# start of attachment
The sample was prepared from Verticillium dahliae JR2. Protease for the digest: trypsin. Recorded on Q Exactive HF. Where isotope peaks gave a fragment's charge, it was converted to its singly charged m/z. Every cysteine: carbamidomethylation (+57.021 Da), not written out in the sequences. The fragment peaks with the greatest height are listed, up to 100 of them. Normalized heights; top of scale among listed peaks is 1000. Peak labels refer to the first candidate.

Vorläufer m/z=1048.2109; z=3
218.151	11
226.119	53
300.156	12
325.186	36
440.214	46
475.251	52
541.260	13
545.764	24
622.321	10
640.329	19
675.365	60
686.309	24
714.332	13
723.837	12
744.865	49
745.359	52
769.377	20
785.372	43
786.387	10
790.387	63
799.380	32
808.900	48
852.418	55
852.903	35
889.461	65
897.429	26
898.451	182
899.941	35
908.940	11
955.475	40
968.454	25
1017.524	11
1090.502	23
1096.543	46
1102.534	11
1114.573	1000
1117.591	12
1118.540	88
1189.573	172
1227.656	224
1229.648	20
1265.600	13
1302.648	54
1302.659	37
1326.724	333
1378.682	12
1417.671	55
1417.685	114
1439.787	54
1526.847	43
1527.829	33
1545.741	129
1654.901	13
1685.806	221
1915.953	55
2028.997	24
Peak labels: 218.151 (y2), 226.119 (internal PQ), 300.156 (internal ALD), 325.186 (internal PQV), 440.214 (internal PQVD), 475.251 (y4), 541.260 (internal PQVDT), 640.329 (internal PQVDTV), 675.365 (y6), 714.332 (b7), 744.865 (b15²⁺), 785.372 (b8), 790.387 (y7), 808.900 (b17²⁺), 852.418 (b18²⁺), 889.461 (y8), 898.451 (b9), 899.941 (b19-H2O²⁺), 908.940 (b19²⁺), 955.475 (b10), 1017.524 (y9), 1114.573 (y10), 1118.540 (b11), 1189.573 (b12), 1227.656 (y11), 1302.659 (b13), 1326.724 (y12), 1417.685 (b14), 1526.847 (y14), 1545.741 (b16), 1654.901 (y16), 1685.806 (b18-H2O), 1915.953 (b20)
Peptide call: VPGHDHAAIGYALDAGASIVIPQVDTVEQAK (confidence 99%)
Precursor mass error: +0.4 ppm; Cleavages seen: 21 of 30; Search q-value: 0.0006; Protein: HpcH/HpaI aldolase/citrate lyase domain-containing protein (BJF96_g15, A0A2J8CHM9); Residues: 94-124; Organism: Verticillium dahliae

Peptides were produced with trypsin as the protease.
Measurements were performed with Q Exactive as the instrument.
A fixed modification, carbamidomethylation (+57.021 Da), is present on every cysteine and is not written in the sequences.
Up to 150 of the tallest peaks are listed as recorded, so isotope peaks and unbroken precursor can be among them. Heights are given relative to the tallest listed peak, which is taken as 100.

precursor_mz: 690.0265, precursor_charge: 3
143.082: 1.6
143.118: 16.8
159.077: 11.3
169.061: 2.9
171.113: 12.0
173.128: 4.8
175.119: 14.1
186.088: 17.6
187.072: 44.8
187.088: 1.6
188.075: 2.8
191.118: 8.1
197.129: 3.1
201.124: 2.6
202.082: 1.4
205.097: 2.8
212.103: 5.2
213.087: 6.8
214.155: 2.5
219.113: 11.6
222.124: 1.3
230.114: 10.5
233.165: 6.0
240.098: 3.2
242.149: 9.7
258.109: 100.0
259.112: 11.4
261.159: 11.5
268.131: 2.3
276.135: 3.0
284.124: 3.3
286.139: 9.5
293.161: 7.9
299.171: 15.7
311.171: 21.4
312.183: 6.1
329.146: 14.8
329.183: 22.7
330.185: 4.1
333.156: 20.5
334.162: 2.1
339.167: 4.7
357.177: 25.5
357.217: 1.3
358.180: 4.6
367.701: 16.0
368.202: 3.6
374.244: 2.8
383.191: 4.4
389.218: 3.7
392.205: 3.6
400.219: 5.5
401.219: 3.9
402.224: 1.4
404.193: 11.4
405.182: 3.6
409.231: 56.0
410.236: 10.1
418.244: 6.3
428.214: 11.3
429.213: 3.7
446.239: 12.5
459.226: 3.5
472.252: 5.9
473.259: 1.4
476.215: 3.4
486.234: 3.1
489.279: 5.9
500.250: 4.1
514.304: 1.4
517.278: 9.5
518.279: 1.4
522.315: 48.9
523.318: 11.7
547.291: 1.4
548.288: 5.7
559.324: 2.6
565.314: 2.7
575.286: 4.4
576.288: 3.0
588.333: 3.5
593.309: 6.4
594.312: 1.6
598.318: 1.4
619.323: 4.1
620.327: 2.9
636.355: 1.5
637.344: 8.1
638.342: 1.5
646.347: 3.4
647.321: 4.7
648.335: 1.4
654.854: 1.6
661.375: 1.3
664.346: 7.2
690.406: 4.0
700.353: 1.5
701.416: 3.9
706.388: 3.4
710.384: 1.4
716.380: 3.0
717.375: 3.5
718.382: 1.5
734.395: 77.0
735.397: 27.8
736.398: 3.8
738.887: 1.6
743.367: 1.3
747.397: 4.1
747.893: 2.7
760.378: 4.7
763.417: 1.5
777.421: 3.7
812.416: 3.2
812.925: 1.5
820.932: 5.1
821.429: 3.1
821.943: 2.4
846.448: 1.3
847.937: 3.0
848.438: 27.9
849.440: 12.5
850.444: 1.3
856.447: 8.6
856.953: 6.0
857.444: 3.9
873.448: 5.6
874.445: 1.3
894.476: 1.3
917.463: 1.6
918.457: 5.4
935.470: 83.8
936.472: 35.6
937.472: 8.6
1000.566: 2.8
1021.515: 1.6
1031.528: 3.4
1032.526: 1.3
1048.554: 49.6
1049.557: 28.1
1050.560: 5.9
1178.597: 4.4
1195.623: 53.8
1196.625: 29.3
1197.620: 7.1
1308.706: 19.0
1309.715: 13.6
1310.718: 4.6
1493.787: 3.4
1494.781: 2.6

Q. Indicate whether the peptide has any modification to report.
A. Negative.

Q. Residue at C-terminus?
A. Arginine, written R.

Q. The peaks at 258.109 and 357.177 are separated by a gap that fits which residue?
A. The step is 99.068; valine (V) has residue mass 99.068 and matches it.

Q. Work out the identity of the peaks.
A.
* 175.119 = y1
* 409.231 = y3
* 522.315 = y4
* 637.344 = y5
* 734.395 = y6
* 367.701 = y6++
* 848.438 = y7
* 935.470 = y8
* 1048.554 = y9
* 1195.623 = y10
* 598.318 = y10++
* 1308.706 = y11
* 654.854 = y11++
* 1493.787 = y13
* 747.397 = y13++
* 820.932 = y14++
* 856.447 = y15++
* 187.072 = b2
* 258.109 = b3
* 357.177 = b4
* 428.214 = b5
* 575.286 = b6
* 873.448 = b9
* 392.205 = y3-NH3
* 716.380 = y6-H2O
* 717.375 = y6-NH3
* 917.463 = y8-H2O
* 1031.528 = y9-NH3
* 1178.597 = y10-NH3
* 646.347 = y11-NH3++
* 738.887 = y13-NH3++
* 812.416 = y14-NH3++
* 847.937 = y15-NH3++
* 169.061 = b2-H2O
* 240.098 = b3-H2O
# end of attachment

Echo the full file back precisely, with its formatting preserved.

The sample was prepared from Verticillium dahliae JR2. Protease for the digest: trypsin. Recorded on Q Exactive HF. Where isotope peaks gave a fragment's charge, it was converted to its singly charged m/z. Every cysteine: carbamidomethylation (+57.021 Da), not written out in the sequences. The fragment peaks with the greatest height are listed, up to 100 of them. Normalized heights; top of scale among listed peaks is 1000. Peak labels refer to the first candidate.

Vorläufer m/z=1048.2109; z=3
218.151	11
226.119	53
300.156	12
325.186	36
440.214	46
475.251	52
541.260	13
545.764	24
622.321	10
640.329	19
675.365	60
686.309	24
714.332	13
723.837	12
744.865	49
745.359	52
769.377	20
785.372	43
786.387	10
790.387	63
799.380	32
808.900	48
852.418	55
852.903	35
889.461	65
897.429	26
898.451	182
899.941	35
908.940	11
955.475	40
968.454	25
1017.524	11
1090.502	23
1096.543	46
1102.534	11
1114.573	1000
1117.591	12
1118.540	88
1189.573	172
1227.656	224
1229.648	20
1265.600	13
1302.648	54
1302.659	37
1326.724	333
1378.682	12
1417.671	55
1417.685	114
1439.787	54
1526.847	43
1527.829	33
1545.741	129
1654.901	13
1685.806	221
1915.953	55
2028.997	24
Peak labels: 218.151 (y2), 226.119 (internal PQ), 300.156 (internal ALD), 325.186 (internal PQV), 440.214 (internal PQVD), 475.251 (y4), 541.260 (internal PQVDT), 640.329 (internal PQVDTV), 675.365 (y6), 714.332 (b7), 744.865 (b15²⁺), 785.372 (b8), 790.387 (y7), 808.900 (b17²⁺), 852.418 (b18²⁺), 889.461 (y8), 898.451 (b9), 899.941 (b19-H2O²⁺), 908.940 (b19²⁺), 955.475 (b10), 1017.524 (y9), 1114.573 (y10), 1118.540 (b11), 1189.573 (b12), 1227.656 (y11), 1302.659 (b13), 1326.724 (y12), 1417.685 (b14), 1526.847 (y14), 1545.741 (b16), 1654.901 (y16), 1685.806 (b18-H2O), 1915.953 (b20)
Peptide call: VPGHDHAAIGYALDAGASIVIPQVDTVEQAK (confidence 99%)
Precursor mass error: +0.4 ppm; Cleavages seen: 21 of 30; Search q-value: 0.0006; Protein: HpcH/HpaI aldolase/citrate lyase domain-containing protein (BJF96_g15, A0A2J8CHM9); Residues: 94-124; Organism: Verticillium dahliae

Peptides were produced with trypsin as the protease.
Measurements were performed with Q Exactive as the instrument.
A fixed modification, carbamidomethylation (+57.021 Da), is present on every cysteine and is not written in the sequences.
Up to 150 of the tallest peaks are listed as recorded, so isotope peaks and unbroken precursor can be among them. Heights are given relative to the tallest listed peak, which is taken as 100.

precursor_mz: 690.0265, precursor_charge: 3
143.082: 1.6
143.118: 16.8
159.077: 11.3
169.061: 2.9
171.113: 12.0
173.128: 4.8
175.119: 14.1
186.088: 17.6
187.072: 44.8
187.088: 1.6
188.075: 2.8
191.118: 8.1
197.129: 3.1
201.124: 2.6
202.082: 1.4
205.097: 2.8
212.103: 5.2
213.087: 6.8
214.155: 2.5
219.113: 11.6
222.124: 1.3
230.114: 10.5
233.165: 6.0
240.098: 3.2
242.149: 9.7
258.109: 100.0
259.112: 11.4
261.159: 11.5
268.131: 2.3
276.135: 3.0
284.124: 3.3
286.139: 9.5
293.161: 7.9
299.171: 15.7
311.171: 21.4
312.183: 6.1
329.146: 14.8
329.183: 22.7
330.185: 4.1
333.156: 20.5
334.162: 2.1
339.167: 4.7
357.177: 25.5
357.217: 1.3
358.180: 4.6
367.701: 16.0
368.202: 3.6
374.244: 2.8
383.191: 4.4
389.218: 3.7
392.205: 3.6
400.219: 5.5
401.219: 3.9
402.224: 1.4
404.193: 11.4
405.182: 3.6
409.231: 56.0
410.236: 10.1
418.244: 6.3
428.214: 11.3
429.213: 3.7
446.239: 12.5
459.226: 3.5
472.252: 5.9
473.259: 1.4
476.215: 3.4
486.234: 3.1
489.279: 5.9
500.250: 4.1
514.304: 1.4
517.278: 9.5
518.279: 1.4
522.315: 48.9
523.318: 11.7
547.291: 1.4
548.288: 5.7
559.324: 2.6
565.314: 2.7
575.286: 4.4
576.288: 3.0
588.333: 3.5
593.309: 6.4
594.312: 1.6
598.318: 1.4
619.323: 4.1
620.327: 2.9
636.355: 1.5
637.344: 8.1
638.342: 1.5
646.347: 3.4
647.321: 4.7
648.335: 1.4
654.854: 1.6
661.375: 1.3
664.346: 7.2
690.406: 4.0
700.353: 1.5
701.416: 3.9
706.388: 3.4
710.384: 1.4
716.380: 3.0
717.375: 3.5
718.382: 1.5
734.395: 77.0
735.397: 27.8
736.398: 3.8
738.887: 1.6
743.367: 1.3
747.397: 4.1
747.893: 2.7
760.378: 4.7
763.417: 1.5
777.421: 3.7
812.416: 3.2
812.925: 1.5
820.932: 5.1
821.429: 3.1
821.943: 2.4
846.448: 1.3
847.937: 3.0
848.438: 27.9
849.440: 12.5
850.444: 1.3
856.447: 8.6
856.953: 6.0
857.444: 3.9
873.448: 5.6
874.445: 1.3
894.476: 1.3
917.463: 1.6
918.457: 5.4
935.470: 83.8
936.472: 35.6
937.472: 8.6
1000.566: 2.8
1021.515: 1.6
1031.528: 3.4
1032.526: 1.3
1048.554: 49.6
1049.557: 28.1
1050.560: 5.9
1178.597: 4.4
1195.623: 53.8
1196.625: 29.3
1197.620: 7.1
1308.706: 19.0
1309.715: 13.6
1310.718: 4.6
1493.787: 3.4
1494.781: 2.6

Q. Indicate whether the peptide has any modification to report.
A. Negative.

Q. Residue at C-terminus?
A. Arginine, written R.

Q. The peaks at 258.109 and 357.177 are separated by a gap that fits which residue?
A. The step is 99.068; valine (V) has residue mass 99.068 and matches it.

Q. Work out the identity of the peaks.
A.
* 175.119 = y1
* 409.231 = y3
* 522.315 = y4
* 637.344 = y5
* 734.395 = y6
* 367.701 = y6++
* 848.438 = y7
* 935.470 = y8
* 1048.554 = y9
* 1195.623 = y10
* 598.318 = y10++
* 1308.706 = y11
* 654.854 = y11++
* 1493.787 = y13
* 747.397 = y13++
* 820.932 = y14++
* 856.447 = y15++
* 187.072 = b2
* 258.109 = b3
* 357.177 = b4
* 428.214 = b5
* 575.286 = b6
* 873.448 = b9
* 392.205 = y3-NH3
* 716.380 = y6-H2O
* 717.375 = y6-NH3
* 917.463 = y8-H2O
* 1031.528 = y9-NH3
* 1178.597 = y10-NH3
* 646.347 = y11-NH3++
* 738.887 = y13-NH3++
* 812.416 = y14-NH3++
* 847.937 = y15-NH3++
* 169.061 = b2-H2O
* 240.098 = b3-H2O